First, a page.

Yesterday, Alexander Yee and Shigeru Kondo announced that they had set a new Pi world record, calculating it to five trillion digits—some 6TB of data—using a single custom built computer. The five trillionth digit? It's a 2.
Kondo, a Japanese engineer, built the $18,000 machine, and Yee, an American computer science student, supplied the software: y-cruncher, a multi-threaded Pi program. The computation took 90 days in all.
But beyond setting the world record, what Yee and Kondo really wanted was to push the very limits of personal computing. Or, as they put it, to see "how much hardware can we cram into one machine and still make it faster?" Well...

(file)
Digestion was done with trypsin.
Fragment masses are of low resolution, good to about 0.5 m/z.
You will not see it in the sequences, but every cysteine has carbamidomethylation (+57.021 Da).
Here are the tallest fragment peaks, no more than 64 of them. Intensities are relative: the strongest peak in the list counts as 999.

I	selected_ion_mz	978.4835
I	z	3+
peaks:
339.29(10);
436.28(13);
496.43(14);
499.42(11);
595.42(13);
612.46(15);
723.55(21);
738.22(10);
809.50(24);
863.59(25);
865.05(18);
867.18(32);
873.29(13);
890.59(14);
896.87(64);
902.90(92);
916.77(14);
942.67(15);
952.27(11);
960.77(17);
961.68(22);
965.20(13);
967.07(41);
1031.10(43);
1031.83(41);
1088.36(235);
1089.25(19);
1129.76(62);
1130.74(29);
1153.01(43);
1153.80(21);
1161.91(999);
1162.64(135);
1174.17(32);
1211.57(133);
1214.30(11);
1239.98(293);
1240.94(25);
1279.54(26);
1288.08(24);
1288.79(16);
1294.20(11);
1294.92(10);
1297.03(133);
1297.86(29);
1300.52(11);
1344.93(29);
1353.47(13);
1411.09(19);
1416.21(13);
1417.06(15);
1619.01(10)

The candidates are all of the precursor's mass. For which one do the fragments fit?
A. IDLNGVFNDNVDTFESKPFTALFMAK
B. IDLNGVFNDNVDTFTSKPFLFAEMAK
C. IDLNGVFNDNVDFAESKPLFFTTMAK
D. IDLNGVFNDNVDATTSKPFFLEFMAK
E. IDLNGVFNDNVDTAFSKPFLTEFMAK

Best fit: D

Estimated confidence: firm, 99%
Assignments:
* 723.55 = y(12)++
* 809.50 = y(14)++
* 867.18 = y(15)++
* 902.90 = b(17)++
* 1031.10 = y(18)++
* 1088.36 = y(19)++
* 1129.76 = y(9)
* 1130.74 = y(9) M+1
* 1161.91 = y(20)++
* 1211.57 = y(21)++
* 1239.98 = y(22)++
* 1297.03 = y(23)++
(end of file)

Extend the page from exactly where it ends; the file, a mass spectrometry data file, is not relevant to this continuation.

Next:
2 x Intel Xeon X5680 @ 3.33 GHz - (12 physical cores, 24 hyperthreaded)
96 GB DDR3 @ 1066 MHz - (12 x 8 GB - 6 channels) - Samsung (M393B1K70BH1)
1 TB SATA II (Boot drive) - Hitachi (HDS721010CLA332)
3 x 2 TB SATA II (Store Pi Output) - Seagate (ST32000542AS)
16 x 2 TB SATA II (Computation) - Seagate (ST32000641AS)
2 x LSI MegaRaid SAS 9260-8i
Windows Server 2008 R2 Enterprise x64
Kondo said he was alone in his room, around midnight, when the five trillionth digit dropped, though his mother and wife, he said, showed "no particular feelings" about his achievement. They were really just curious about the five trillionth and first digit. [NumberWorld via Slashdot, Phys Org via PopSci via Gawker]